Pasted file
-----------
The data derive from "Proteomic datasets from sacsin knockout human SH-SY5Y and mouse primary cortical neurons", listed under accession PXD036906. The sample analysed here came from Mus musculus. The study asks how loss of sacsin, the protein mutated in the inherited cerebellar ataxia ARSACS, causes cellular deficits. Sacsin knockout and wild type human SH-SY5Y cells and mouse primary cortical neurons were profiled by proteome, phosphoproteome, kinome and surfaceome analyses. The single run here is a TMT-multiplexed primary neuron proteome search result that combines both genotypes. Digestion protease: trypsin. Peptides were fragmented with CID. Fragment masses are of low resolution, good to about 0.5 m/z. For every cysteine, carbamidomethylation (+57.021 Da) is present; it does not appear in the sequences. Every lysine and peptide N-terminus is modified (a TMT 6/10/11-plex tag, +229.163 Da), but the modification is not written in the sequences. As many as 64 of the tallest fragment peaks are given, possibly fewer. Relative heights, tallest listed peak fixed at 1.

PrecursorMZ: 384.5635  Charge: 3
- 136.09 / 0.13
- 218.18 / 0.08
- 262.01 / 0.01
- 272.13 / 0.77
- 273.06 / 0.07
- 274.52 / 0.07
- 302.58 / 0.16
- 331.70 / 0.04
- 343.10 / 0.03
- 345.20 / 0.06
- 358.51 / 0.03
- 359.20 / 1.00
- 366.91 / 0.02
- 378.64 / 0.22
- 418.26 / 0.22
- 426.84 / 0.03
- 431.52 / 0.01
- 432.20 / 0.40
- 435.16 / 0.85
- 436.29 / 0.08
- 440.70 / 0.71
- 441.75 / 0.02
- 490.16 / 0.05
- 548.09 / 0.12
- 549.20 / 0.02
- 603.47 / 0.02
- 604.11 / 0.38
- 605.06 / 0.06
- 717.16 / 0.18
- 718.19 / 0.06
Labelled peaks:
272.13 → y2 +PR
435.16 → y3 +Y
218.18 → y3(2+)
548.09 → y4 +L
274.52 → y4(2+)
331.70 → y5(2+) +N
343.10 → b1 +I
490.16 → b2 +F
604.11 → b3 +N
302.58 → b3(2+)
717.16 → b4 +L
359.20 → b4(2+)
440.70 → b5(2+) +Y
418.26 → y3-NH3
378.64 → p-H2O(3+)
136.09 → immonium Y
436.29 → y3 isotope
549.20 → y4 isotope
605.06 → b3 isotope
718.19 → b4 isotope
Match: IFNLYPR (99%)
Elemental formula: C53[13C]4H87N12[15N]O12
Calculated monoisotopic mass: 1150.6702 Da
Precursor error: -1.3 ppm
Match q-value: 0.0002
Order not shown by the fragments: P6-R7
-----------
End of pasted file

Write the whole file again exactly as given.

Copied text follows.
The data derive from "Proteomic datasets from sacsin knockout human SH-SY5Y and mouse primary cortical neurons", listed under accession PXD036906. The sample analysed here came from Mus musculus. The study asks how loss of sacsin, the protein mutated in the inherited cerebellar ataxia ARSACS, causes cellular deficits. Sacsin knockout and wild type human SH-SY5Y cells and mouse primary cortical neurons were profiled by proteome, phosphoproteome, kinome and surfaceome analyses. The single run here is a TMT-multiplexed primary neuron proteome search result that combines both genotypes. Digestion protease: trypsin. Peptides were fragmented with CID. Fragment masses are of low resolution, good to about 0.5 m/z. For every cysteine, carbamidomethylation (+57.021 Da) is present; it does not appear in the sequences. Every lysine and peptide N-terminus is modified (a TMT 6/10/11-plex tag, +229.163 Da), but the modification is not written in the sequences. As many as 64 of the tallest fragment peaks are given, possibly fewer. Relative heights, tallest listed peak fixed at 1.

PrecursorMZ: 384.5635  Charge: 3
- 136.09 / 0.13
- 218.18 / 0.08
- 262.01 / 0.01
- 272.13 / 0.77
- 273.06 / 0.07
- 274.52 / 0.07
- 302.58 / 0.16
- 331.70 / 0.04
- 343.10 / 0.03
- 345.20 / 0.06
- 358.51 / 0.03
- 359.20 / 1.00
- 366.91 / 0.02
- 378.64 / 0.22
- 418.26 / 0.22
- 426.84 / 0.03
- 431.52 / 0.01
- 432.20 / 0.40
- 435.16 / 0.85
- 436.29 / 0.08
- 440.70 / 0.71
- 441.75 / 0.02
- 490.16 / 0.05
- 548.09 / 0.12
- 549.20 / 0.02
- 603.47 / 0.02
- 604.11 / 0.38
- 605.06 / 0.06
- 717.16 / 0.18
- 718.19 / 0.06
Labelled peaks:
272.13 → y2 +PR
435.16 → y3 +Y
218.18 → y3(2+)
548.09 → y4 +L
274.52 → y4(2+)
331.70 → y5(2+) +N
343.10 → b1 +I
490.16 → b2 +F
604.11 → b3 +N
302.58 → b3(2+)
717.16 → b4 +L
359.20 → b4(2+)
440.70 → b5(2+) +Y
418.26 → y3-NH3
378.64 → p-H2O(3+)
136.09 → immonium Y
436.29 → y3 isotope
549.20 → y4 isotope
605.06 → b3 isotope
718.19 → b4 isotope
Match: IFNLYPR (99%)
Elemental formula: C53[13C]4H87N12[15N]O12
Calculated monoisotopic mass: 1150.6702 Da
Precursor error: -1.3 ppm
Match q-value: 0.0002
Order not shown by the fragments: P6-R7